The single-player experience with Downhill Domination is surprisingly well structured and offers plenty of potential game time, sporting lots of characters, multiple career modes, and an arcade mode. Playing through the Super Career mode allows you to race through almost every course in the game, which will take quite some time the first time through. But there are also other modes of play that, while not offering the longevity of the career modes, are great diversions. There is the superjump mode, where you ride down an enormous ramp before pulling off the biggest trick combo possible - and there’s a moshbowl mode, where the focus is on taking out opponents while riding around in a big dirt bowl track.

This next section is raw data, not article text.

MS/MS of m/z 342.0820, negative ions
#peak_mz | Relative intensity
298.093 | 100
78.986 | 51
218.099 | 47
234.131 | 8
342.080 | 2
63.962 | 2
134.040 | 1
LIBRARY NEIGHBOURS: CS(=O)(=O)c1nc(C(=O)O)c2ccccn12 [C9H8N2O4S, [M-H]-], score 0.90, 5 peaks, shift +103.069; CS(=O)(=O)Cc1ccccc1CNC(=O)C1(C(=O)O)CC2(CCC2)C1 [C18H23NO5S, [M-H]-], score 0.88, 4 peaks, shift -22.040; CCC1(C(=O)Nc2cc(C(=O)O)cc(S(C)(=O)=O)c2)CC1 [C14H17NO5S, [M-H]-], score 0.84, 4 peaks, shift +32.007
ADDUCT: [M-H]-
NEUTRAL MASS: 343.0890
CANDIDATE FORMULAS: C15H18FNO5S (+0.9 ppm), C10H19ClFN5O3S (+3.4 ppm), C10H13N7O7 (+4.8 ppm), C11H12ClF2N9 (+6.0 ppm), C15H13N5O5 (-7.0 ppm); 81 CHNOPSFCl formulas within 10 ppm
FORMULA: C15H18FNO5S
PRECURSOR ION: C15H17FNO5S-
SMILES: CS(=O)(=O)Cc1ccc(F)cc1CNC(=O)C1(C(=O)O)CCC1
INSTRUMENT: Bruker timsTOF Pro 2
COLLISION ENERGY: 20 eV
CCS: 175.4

The courses in Downhill Domination are impressive enough in their own right, but it’s the spot-on bike handling and genuine sense of speed that really endears through hours of play. Being able to position your bike on the fly in accordance with terrain and landing jumps is great; never before has the player had this much control. And you’ll need that unbelievably reactionary control too since peddling at 60+ MPHs through random obstacles and death-defying jumps can quickly get a little disconcerting. One of the most important reasons this game seems so fast is the fact that the frame rate rarely strays from 60fps, which shouldn’t be too surprising considering a lot of programmers at Incog have backgrounds in the military flight sim industry, where anything but a constant 60fps would be breach of contract. So suffice to say, they know what they’re doing.